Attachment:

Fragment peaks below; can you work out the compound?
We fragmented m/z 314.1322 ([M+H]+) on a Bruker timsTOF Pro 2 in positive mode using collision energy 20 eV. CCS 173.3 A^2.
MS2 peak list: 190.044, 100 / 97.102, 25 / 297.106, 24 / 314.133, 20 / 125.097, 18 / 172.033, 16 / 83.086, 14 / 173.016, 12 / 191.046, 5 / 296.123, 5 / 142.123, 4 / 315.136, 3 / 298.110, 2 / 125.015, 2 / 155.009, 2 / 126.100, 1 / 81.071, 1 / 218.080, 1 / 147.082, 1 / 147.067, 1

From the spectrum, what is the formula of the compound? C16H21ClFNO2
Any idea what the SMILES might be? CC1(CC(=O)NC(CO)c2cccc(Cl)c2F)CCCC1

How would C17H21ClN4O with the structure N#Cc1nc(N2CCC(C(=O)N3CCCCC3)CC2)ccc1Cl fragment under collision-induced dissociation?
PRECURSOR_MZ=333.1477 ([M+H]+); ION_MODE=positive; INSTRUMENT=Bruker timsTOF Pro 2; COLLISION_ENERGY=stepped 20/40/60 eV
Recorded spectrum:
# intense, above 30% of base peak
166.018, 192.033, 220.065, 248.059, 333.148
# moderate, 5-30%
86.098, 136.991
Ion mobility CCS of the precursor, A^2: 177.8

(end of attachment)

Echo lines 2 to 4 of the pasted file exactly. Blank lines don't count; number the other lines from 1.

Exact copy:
We fragmented m/z 314.1322 ([M+H]+) on a Bruker timsTOF Pro 2 in positive mode using collision energy 20 eV. CCS 173.3 A^2.
MS2 peak list: 190.044, 100 / 97.102, 25 / 297.106, 24 / 314.133, 20 / 125.097, 18 / 172.033, 16 / 83.086, 14 / 173.016, 12 / 191.046, 5 / 296.123, 5 / 142.123, 4 / 315.136, 3 / 298.110, 2 / 125.015, 2 / 155.009, 2 / 126.100, 1 / 81.071, 1 / 218.080, 1 / 147.082, 1 / 147.067, 1

From the spectrum, what is the formula of the compound? C16H21ClFNO2